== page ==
Over the past few months, we have observed growing weakness in the economy.  We said back in November that December Retail Sales would disappoint because the “shortage” narrative would pull demand forward.  And, it did (Retail -1.9% M/M December).  The same phenomenon occurred in the U.K.  We now observe that the employment and workweek sub-indexes in the Regional Fed business surveys have significantly weakened.  We have observed the up-spikes in the weekly unemployment claims data both for the Initial Unemployment Claims (ICs)(see chart) and Continuing Claims (CCs) series.  We also track this data on a state by state basis and we find significant deterioration in the employment series since Thanksgiving.  At that time, states had reduced CCs by 65% from May 15, 2021 levels.  That retreated to 54% in the latest weekly data survey (January 8).

The most recent data show a fall in Existing Home Sales (-4.6% M/M December).  These are contracts signed two or three months ago that have now closed, so the slowdown in housing didn’t just begin.  Note that these sales were negative in every region of the country with the south and west bearing the brunt.  True, housing starts did rise +1.4% M/M in December, but all the increase was in multi-family starts.  The single-family starts were off -2.3% M/M and down -10.9% Y/Y. 

In past blogs we have commented on the record number of multi-family starts (highest in more than four decades) and forecast that these would impact the rent component of CPI (a 30% weight) by mid-year.  It looks like it may be earlier than that.  The two charts show that rent increases turned negative in December (perhaps some seasonality) while vacancies began climbing last fall.

This has occurred prior to the completion of many of those multi-family units.  Think of what will now happen when that record number of those newly completed units hit the market!  Perhaps Rent Deflation!

Parting Thoughts

We said in our last blog that if the economy “normalizes,” inflation will prove to be temporary (yes, “transitory”).  We do think that the omicron infection spike will depress January and likely some of February’s economic activity, especially on the supply side as absenteeism has soared.  We also opined that the omicron spike was the result of “getting together” over the holidays, and that the infection spike would run its course.  That, too, seems to be happening.  But the omicron spike does mean that, since supply continues to be disrupted, inflation will be elevated for a while longer.  Add to that the continued depressed level of the Labor Force Participation Rate, a temporary but persistent phenomenon caused by health concerns or domestic (e.g., child care) needs. This could keep labor scarce and wage growth and inflation elevated.  Eventually, however, we will either achieve herd immunity, or we will learn to live with the virus.  And that is when demographics, technology, and high debt loads will reassert themselves.  At that time, the U.S. and the world will return to a deflationary environment.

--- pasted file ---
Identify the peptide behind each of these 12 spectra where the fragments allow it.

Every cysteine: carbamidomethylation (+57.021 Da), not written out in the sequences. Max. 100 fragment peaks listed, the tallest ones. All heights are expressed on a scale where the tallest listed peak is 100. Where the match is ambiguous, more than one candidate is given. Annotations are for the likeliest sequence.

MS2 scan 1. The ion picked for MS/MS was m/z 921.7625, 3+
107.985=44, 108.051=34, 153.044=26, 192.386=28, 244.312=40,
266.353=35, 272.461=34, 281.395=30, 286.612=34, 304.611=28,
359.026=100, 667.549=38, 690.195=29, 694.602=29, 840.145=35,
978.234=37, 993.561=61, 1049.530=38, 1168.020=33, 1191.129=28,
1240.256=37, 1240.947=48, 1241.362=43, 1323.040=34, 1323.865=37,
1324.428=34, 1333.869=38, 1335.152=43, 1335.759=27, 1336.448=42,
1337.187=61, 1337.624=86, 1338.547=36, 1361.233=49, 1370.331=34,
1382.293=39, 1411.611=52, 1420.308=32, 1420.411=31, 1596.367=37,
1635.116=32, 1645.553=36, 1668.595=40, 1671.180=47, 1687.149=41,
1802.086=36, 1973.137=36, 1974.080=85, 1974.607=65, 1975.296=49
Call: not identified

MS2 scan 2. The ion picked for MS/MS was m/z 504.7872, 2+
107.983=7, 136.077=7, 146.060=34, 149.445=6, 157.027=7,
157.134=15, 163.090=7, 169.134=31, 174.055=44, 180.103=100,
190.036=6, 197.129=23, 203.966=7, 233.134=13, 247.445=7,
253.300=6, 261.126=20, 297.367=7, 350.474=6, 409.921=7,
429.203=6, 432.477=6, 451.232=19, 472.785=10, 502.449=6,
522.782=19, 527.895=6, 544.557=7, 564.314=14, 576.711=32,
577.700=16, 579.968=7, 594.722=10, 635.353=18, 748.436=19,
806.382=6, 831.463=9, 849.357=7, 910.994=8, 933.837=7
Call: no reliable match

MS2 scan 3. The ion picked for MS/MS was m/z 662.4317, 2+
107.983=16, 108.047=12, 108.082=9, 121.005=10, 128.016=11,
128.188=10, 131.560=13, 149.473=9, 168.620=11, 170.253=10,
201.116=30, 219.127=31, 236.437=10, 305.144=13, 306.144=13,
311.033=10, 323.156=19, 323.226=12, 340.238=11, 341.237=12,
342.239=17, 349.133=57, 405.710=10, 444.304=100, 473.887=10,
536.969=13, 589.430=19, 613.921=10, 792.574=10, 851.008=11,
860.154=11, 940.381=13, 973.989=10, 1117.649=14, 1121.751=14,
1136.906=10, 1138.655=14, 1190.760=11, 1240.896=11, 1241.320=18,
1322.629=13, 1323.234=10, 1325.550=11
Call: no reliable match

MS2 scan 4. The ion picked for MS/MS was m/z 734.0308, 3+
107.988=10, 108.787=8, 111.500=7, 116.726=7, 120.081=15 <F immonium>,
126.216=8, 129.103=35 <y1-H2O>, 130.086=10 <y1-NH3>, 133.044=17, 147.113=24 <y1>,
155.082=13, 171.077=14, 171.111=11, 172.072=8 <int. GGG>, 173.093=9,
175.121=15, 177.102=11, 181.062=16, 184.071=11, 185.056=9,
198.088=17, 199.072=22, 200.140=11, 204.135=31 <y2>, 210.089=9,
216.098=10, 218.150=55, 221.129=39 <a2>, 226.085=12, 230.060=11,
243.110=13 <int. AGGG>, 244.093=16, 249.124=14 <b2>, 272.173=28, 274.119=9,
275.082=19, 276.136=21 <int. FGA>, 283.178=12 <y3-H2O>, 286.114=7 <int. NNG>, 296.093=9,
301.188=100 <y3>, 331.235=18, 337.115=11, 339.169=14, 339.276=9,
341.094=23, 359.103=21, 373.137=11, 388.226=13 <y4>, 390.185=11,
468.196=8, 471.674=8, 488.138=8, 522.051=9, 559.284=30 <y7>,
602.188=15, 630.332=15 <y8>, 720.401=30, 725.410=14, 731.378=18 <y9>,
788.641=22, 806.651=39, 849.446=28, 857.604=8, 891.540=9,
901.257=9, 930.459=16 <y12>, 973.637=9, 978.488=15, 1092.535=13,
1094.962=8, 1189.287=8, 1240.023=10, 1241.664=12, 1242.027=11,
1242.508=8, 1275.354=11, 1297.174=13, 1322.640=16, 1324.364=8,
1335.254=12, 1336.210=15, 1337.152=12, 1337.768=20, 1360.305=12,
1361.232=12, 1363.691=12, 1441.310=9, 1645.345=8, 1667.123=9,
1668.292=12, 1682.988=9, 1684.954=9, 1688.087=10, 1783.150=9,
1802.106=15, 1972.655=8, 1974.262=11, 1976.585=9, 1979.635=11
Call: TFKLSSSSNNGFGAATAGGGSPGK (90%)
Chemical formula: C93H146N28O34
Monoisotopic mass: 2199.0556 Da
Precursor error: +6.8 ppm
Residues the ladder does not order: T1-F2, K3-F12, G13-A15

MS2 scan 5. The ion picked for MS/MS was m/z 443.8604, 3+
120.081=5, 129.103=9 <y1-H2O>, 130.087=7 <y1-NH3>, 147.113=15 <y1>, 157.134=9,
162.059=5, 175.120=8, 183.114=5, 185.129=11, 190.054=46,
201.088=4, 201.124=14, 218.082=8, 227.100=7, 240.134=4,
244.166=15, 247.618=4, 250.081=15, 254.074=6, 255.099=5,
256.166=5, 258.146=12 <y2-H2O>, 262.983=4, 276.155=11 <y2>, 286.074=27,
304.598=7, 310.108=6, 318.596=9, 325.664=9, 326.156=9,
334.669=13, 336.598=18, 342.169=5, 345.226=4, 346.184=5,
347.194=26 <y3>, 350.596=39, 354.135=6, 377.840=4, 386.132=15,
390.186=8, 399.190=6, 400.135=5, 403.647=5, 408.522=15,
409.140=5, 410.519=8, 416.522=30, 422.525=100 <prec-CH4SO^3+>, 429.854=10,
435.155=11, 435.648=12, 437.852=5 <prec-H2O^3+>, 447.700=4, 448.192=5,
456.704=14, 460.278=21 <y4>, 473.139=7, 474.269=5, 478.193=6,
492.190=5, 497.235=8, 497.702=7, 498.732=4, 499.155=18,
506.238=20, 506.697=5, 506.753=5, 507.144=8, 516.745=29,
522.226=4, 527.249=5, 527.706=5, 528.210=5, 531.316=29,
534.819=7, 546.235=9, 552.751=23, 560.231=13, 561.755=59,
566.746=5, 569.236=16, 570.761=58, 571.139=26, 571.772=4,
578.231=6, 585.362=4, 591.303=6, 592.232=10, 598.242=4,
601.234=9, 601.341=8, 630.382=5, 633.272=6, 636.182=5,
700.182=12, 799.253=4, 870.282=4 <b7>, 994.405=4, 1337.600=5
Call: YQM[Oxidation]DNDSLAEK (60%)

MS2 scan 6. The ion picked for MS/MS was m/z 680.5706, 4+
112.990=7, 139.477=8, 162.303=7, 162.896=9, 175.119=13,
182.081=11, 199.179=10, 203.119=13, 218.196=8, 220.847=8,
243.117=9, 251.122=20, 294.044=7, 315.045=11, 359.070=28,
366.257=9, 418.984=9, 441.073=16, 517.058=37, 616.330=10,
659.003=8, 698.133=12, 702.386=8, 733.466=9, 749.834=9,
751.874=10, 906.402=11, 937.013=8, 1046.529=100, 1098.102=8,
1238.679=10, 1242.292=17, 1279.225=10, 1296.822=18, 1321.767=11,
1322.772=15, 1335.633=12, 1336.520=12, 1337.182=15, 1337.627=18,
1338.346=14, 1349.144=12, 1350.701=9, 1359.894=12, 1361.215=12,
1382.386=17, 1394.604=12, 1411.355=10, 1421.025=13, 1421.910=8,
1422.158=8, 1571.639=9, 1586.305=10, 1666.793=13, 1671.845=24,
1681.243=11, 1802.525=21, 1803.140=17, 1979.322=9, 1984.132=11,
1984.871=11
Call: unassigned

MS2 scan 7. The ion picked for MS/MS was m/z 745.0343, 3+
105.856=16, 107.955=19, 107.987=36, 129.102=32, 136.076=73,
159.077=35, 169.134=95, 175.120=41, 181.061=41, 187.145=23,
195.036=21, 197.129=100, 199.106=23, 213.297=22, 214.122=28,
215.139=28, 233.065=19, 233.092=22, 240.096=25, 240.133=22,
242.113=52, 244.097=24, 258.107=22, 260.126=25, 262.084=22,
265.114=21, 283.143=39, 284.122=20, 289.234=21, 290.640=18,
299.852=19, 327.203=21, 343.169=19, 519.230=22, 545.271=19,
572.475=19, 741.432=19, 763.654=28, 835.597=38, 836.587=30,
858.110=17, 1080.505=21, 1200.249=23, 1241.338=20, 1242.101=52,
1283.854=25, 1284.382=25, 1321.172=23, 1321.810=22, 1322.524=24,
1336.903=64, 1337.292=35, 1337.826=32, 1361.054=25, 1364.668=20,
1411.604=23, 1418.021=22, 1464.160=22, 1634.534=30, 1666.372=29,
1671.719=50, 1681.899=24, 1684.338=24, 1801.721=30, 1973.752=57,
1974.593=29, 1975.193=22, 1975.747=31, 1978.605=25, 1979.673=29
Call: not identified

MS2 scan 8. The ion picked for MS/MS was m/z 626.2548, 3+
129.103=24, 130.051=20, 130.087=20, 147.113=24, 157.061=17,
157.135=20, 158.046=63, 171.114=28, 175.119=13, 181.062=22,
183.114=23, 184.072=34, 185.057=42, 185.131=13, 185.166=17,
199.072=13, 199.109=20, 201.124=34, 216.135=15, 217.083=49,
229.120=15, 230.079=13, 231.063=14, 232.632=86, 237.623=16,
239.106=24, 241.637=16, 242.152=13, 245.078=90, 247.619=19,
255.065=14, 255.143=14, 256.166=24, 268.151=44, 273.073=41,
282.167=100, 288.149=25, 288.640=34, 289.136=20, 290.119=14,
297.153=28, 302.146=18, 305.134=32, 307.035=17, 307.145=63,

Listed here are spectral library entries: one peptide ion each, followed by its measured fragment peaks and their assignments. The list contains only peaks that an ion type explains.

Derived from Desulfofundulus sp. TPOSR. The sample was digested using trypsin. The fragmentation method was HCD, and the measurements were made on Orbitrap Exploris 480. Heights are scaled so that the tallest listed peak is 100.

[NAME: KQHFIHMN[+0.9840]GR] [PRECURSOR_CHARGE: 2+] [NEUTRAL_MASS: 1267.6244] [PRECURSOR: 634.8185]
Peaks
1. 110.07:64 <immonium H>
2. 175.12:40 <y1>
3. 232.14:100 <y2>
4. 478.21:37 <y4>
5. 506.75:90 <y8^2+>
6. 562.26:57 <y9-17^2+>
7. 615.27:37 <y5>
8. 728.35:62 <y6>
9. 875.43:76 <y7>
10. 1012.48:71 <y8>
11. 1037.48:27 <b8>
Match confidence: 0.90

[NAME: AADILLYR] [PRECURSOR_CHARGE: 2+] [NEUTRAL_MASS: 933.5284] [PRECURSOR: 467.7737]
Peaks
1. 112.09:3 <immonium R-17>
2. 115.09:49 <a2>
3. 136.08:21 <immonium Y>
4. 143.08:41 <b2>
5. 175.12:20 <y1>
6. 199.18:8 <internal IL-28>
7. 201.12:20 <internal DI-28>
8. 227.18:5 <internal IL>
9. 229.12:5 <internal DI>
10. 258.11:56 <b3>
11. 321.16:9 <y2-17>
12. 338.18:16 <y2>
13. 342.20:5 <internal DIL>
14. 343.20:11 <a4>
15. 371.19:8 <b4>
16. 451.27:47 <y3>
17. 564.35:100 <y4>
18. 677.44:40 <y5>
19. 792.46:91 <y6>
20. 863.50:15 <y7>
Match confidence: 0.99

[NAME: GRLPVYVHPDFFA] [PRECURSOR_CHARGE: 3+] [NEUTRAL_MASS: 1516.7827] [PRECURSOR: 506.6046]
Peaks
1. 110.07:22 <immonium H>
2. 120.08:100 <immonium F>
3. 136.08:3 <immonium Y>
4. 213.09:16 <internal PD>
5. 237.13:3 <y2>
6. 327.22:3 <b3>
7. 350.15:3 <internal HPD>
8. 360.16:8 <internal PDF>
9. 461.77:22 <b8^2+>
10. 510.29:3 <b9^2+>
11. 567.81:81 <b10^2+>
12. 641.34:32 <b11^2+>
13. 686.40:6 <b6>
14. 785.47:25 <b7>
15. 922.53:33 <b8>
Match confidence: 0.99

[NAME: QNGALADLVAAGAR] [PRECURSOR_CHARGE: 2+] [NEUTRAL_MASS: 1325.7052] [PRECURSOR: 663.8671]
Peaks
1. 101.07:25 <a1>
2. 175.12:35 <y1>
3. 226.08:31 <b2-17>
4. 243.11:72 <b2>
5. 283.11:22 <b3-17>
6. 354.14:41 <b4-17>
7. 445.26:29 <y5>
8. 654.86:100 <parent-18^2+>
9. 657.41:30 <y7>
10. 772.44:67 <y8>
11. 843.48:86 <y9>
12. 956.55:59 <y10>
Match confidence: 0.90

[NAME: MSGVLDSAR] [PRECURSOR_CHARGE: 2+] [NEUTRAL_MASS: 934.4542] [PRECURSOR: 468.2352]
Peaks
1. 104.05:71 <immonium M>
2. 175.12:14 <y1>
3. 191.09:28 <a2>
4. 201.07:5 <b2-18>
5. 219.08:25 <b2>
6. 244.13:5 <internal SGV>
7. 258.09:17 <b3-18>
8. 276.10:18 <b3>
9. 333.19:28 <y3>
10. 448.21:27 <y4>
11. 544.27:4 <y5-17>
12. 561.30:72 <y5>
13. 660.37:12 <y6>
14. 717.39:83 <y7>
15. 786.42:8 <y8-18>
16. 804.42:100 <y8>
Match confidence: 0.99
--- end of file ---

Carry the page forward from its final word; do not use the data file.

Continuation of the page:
Meanwhile, the Fed, has become politicized and must now “act” to tame inflation.  Unfortunately, the Fed’s tools, powerful as they are, only impact the “demand” side.  The Fed can’t act to produce more oil, unclog ports, or incentivize folks to become truck drivers.  But its tools can and do act (with long and variable lags) to impact demand, in this case reduce it.  If the Fed acts to the degree currently foreseen by the markets, we believe those actions would reduce demand and halt inflation, but the price would be recession. 

The equity markets appear to have this very view – clearly nervous with many tickers already in “correction” territory and a significant number in “bear” territory.  In the fixed income markets, while slightly elevated from 2021 levels, bond yields remain significantly lower than one would expect with market players believing that there will be four Fed rate hikes (25 basis points each) in 2022 and four more in 2023.  It must be that fixed income players, like ourselves, see a slowing economy, with a much lower peak Fed Funds rate. 

Either the Fed recognizes the slowdown, abbreviates its rate hike cycle and produces a soft-landing, or it doesn’t and produces a recession. In either case, this explains the flattening yield curve as short-term rates move up rapidly with anticipated rate hikes, but the longer end of the yield curve, influenced by a subdued future view, is more restrained.

Robert Barone, Ph.D.

(Joshua Barone contributed to this blog)